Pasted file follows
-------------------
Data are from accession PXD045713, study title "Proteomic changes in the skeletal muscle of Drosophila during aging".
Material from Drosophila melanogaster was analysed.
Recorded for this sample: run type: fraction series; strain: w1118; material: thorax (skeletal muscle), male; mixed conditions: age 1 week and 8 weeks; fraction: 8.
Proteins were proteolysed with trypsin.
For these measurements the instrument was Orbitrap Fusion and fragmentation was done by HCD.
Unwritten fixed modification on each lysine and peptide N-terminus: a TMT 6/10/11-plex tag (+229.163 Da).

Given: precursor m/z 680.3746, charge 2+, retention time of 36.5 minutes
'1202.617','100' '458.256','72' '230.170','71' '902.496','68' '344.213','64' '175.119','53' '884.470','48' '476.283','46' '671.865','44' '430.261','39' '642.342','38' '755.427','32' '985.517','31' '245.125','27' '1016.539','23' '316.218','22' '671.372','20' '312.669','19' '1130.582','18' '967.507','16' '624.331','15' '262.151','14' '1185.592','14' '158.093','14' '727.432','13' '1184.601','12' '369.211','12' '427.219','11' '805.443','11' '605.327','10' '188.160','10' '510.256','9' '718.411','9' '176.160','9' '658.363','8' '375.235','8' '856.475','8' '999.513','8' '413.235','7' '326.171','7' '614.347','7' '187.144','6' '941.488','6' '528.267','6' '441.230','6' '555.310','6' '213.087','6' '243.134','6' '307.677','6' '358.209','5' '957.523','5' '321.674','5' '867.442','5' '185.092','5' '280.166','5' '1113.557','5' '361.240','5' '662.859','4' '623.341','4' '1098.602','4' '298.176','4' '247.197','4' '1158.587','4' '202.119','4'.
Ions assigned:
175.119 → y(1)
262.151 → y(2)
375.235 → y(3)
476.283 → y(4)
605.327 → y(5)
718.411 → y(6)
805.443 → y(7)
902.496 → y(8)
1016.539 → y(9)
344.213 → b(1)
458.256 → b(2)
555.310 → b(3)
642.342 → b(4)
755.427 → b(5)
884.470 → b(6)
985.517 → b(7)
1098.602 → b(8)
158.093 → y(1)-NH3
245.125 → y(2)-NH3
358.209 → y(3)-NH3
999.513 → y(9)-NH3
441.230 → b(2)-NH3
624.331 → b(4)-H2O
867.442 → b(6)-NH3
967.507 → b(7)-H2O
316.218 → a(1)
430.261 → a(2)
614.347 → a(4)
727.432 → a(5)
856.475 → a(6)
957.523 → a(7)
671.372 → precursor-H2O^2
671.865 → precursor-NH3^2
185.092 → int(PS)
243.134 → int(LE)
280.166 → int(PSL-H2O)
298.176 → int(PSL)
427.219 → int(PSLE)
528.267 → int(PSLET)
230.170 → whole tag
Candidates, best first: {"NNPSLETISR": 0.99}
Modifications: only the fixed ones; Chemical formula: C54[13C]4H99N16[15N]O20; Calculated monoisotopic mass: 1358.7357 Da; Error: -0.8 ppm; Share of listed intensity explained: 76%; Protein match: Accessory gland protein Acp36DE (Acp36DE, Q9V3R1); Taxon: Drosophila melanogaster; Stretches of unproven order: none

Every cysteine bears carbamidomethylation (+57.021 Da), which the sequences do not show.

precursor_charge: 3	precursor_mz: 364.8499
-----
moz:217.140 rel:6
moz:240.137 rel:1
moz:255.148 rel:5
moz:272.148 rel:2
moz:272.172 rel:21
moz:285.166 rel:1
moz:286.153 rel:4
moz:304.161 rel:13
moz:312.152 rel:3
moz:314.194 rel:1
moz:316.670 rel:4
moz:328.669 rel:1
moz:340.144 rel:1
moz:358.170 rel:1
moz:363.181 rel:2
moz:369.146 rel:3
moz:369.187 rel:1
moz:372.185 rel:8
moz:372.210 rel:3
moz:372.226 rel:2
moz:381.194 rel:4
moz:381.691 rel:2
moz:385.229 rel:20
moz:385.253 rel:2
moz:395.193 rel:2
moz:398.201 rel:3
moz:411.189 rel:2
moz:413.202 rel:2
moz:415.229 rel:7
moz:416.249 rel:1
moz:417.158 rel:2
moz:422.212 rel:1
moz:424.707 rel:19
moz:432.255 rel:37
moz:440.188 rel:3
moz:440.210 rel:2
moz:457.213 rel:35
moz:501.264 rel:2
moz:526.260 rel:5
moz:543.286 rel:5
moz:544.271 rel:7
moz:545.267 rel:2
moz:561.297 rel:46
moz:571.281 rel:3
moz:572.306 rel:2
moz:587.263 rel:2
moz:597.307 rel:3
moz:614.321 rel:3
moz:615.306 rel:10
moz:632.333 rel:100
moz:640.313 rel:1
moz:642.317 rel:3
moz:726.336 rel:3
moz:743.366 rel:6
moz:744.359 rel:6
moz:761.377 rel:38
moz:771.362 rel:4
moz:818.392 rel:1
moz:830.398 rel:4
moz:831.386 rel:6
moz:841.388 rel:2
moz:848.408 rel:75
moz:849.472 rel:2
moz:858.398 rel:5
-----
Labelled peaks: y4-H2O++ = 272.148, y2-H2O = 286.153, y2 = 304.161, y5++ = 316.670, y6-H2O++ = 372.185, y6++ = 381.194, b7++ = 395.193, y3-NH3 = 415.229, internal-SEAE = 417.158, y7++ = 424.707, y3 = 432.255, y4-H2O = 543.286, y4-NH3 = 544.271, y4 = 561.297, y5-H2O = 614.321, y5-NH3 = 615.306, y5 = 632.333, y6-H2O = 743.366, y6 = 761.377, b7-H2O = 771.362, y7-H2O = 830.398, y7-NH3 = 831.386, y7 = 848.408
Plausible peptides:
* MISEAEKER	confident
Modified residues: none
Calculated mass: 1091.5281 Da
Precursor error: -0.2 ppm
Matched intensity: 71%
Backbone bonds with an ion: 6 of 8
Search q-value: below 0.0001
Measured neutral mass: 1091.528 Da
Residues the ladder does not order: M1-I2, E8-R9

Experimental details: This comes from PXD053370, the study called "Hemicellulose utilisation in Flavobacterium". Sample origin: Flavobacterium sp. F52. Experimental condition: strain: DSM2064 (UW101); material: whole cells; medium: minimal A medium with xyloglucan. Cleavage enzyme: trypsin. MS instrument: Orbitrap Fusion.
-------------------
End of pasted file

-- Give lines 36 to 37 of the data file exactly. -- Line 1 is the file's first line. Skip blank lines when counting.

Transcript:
430.261 → a(2)
614.347 → a(4)